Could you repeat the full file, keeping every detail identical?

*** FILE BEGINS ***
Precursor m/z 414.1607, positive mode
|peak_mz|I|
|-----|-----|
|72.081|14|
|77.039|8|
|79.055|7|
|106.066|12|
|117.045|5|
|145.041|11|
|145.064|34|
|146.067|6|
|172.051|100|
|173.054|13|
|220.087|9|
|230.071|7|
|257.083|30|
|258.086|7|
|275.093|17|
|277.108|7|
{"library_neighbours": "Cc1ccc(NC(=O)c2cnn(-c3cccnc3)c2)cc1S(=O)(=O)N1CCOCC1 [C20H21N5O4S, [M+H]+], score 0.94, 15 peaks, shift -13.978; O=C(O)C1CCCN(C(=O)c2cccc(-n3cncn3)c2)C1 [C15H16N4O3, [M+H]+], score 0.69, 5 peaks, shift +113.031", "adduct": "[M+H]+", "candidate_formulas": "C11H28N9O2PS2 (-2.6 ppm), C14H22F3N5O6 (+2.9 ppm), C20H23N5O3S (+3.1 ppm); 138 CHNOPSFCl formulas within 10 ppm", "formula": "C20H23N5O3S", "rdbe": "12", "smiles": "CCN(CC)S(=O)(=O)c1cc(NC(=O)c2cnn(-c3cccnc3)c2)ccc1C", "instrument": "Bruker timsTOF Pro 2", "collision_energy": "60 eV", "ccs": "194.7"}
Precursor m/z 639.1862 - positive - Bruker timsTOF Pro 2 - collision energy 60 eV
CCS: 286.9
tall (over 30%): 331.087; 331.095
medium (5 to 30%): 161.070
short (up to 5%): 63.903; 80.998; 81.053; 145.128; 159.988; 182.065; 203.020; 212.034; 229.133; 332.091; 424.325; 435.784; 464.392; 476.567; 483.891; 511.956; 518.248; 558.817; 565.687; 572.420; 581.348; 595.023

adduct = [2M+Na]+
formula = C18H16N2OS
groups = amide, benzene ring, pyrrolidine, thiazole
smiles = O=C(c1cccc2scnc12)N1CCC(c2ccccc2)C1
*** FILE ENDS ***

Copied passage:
Precursor m/z 414.1607, positive mode
|peak_mz|I|
|-----|-----|
|72.081|14|
|77.039|8|
|79.055|7|
|106.066|12|
|117.045|5|
|145.041|11|
|145.064|34|
|146.067|6|
|172.051|100|
|173.054|13|
|220.087|9|
|230.071|7|
|257.083|30|
|258.086|7|
|275.093|17|
|277.108|7|
{"library_neighbours": "Cc1ccc(NC(=O)c2cnn(-c3cccnc3)c2)cc1S(=O)(=O)N1CCOCC1 [C20H21N5O4S, [M+H]+], score 0.94, 15 peaks, shift -13.978; O=C(O)C1CCCN(C(=O)c2cccc(-n3cncn3)c2)C1 [C15H16N4O3, [M+H]+], score 0.69, 5 peaks, shift +113.031", "adduct": "[M+H]+", "candidate_formulas": "C11H28N9O2PS2 (-2.6 ppm), C14H22F3N5O6 (+2.9 ppm), C20H23N5O3S (+3.1 ppm); 138 CHNOPSFCl formulas within 10 ppm", "formula": "C20H23N5O3S", "rdbe": "12", "smiles": "CCN(CC)S(=O)(=O)c1cc(NC(=O)c2cnn(-c3cccnc3)c2)ccc1C", "instrument": "Bruker timsTOF Pro 2", "collision_energy": "60 eV", "ccs": "194.7"}
Precursor m/z 639.1862 - positive - Bruker timsTOF Pro 2 - collision energy 60 eV
CCS: 286.9
tall (over 30%): 331.087; 331.095
medium (5 to 30%): 161.070
short (up to 5%): 63.903; 80.998; 81.053; 145.128; 159.988; 182.065; 203.020; 212.034; 229.133; 332.091; 424.325; 435.784; 464.392; 476.567; 483.891; 511.956; 518.248; 558.817; 565.687; 572.420; 581.348; 595.023

adduct = [2M+Na]+
formula = C18H16N2OS
groups = amide, benzene ring, pyrrolidine, thiazole
smiles = O=C(c1cccc2scnc12)N1CCC(c2ccccc2)C1